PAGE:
Kimetrica, Save the Children, and Technical Assistance to Non-Governmental Organizations (TANGO) International are working together to implement the Livelihoods for Resilience (L4R) learning activity in Ethiopia. L4R contributes to USAID’s Feed the Future (FtF) program to address the root causes of global hunger, as well as to USAID Ethiopia’s Development Objective 1 (DO1) aimed at increasing economic growth and resilience. In 2018, the team carried out a mixed-methods baseline study of the L4R Activity in Amhara, Tigray, Southern Nations, Nationalities, Peoples’ Region (SNNPR) and Oromia. The study included a large-scale survey of 3,520 households, 104 key informant interviews (KIIs), and 32 focus group discussions (FGDs).
To measure households’ real-time response to shocks and/or stressors, and inform L4R’s adaptation in 2019, the team began conducting quarterly, recurrent monitoring surveys (RMS) across the same regions. The RMS collects and analyzes high-frequency panel data regarding household shock exposure, responses, wellbeing outcomes, and changes in household resilience capacity. Mixed-method data is routinely collected from a subset of baseline respondents (900 HHs) and alternates between 32 KIIs and 16 FGDs to prevent respondent fatigue. Kimetrica’s Ethiopian research team manages all of the data collection logistics and staff costs.
Following the outbreak of COVID-19 in early 2020, the Government of Ethiopia imposed travel restrictions to reduce and curb the transmission of the virus. As a result, Kimetrica and its partners, in consultation with USAID/Ethiopia, rapidly and successfully transitioned the RMS from face-to-face to telephone-based data collection for its surveys and KIIs. This adaptive strategy addresses USAID/Ethiopia’s ongoing data needs and adheres to the rules and regulations of Ethiopia’s Federal and Regional Governments, avoiding the risk of virus transmission and safeguarding households, field workers, and staff.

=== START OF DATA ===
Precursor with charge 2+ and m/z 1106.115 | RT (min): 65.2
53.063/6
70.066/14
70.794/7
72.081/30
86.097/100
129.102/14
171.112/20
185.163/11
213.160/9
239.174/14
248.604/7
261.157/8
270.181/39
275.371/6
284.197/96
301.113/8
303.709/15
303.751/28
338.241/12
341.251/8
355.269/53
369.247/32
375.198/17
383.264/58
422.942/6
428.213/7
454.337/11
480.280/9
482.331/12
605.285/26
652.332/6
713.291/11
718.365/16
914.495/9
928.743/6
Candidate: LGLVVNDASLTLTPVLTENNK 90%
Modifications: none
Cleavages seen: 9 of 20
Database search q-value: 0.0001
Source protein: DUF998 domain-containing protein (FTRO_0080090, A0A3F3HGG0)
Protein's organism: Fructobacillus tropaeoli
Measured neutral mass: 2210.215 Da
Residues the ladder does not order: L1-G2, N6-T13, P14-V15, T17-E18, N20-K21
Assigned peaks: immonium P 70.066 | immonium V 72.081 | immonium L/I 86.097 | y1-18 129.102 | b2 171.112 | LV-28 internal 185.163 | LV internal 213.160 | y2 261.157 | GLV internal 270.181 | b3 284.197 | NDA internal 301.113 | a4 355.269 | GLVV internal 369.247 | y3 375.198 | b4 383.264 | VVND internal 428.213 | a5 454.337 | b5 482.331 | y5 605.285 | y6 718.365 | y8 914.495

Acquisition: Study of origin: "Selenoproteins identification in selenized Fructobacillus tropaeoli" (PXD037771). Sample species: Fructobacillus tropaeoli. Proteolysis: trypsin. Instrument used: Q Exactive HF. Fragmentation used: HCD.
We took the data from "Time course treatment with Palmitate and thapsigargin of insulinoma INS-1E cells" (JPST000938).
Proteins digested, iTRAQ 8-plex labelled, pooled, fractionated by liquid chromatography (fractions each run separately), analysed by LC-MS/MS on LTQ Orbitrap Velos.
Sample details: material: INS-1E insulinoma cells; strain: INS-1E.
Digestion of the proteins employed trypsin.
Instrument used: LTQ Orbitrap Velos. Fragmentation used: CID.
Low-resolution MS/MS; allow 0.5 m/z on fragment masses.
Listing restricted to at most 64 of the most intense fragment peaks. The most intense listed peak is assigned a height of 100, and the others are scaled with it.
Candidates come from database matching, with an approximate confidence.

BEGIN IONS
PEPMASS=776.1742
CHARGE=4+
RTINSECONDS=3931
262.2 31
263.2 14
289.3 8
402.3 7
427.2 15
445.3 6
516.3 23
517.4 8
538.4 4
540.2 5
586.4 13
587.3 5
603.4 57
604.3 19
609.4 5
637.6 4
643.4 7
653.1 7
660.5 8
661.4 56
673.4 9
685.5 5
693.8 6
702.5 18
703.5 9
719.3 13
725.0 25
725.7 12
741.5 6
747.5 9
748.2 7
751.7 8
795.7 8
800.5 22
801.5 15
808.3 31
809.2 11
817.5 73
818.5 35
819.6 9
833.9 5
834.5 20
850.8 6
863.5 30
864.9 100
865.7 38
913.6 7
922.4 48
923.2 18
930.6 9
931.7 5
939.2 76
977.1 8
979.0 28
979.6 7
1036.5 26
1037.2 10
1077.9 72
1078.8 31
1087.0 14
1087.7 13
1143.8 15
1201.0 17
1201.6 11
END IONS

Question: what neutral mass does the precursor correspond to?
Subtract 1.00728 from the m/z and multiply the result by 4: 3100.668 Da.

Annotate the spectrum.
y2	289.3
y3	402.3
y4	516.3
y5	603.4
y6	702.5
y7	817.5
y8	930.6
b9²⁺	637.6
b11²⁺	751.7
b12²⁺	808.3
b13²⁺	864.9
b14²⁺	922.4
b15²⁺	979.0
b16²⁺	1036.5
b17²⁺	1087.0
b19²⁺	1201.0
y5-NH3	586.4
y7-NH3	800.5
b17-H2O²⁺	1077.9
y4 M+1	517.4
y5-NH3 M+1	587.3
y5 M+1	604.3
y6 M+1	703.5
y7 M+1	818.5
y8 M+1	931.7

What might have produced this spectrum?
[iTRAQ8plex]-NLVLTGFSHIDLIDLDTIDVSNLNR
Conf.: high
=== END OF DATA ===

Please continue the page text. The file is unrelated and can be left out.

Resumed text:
The telephone-based surveys yielded a 98.1% response rate, which exceeded the RMS average response rate of 97% via face-to-face data collection. The successful transition to remote data collection was a result of: (1) interviewers’ persistence and ability to call respondents multiple times, as opposed to the limited ability to conduct call-backs with face-to-face interviews; (2) the interviewers’ rapport and familiarity with the households from the previous four rounds of face-to-face interviews; and (3) a sufficient amount of time and financing to make possible all of the necessary logistical and technical preparations for telephone-based data collection.
Sufficient planning was essential for success. This included making sure telephone networks were available in the planned survey areas; establishing a complete telephone directory for sample households (using available data and other sources, such as the local government); ensuring that households had functional telephones; finding out if there was electrical power or other sources of energy (e.g., solar) to charge phones; and assigning focal persons from within the sample-clusters communities (e.g., community leaders, elders, chiefs, etc.) to help fill in any gaps. Collaborating with the focal persons on the ground was particularly important as they helped the team identify the best locations for network connectivity and could facilitate the scheduling of phone appointments.
Though ethical approvals were secured at the beginning of the RMS work, the relevant authorities in the government offices were informed about the transition to a phone-based survey.
Kimetrica and its partners are proud to have been able to continue providing USAID/Ethiopia with the data collection and analytical services it needs to ensure the proper adaptation of the L4R learning activity to meet household HH needs, especially during this difficult time. These invaluable lessons will be used to inform future remote data collection efforts for L4R, as well as similar efforts for other clients around the world.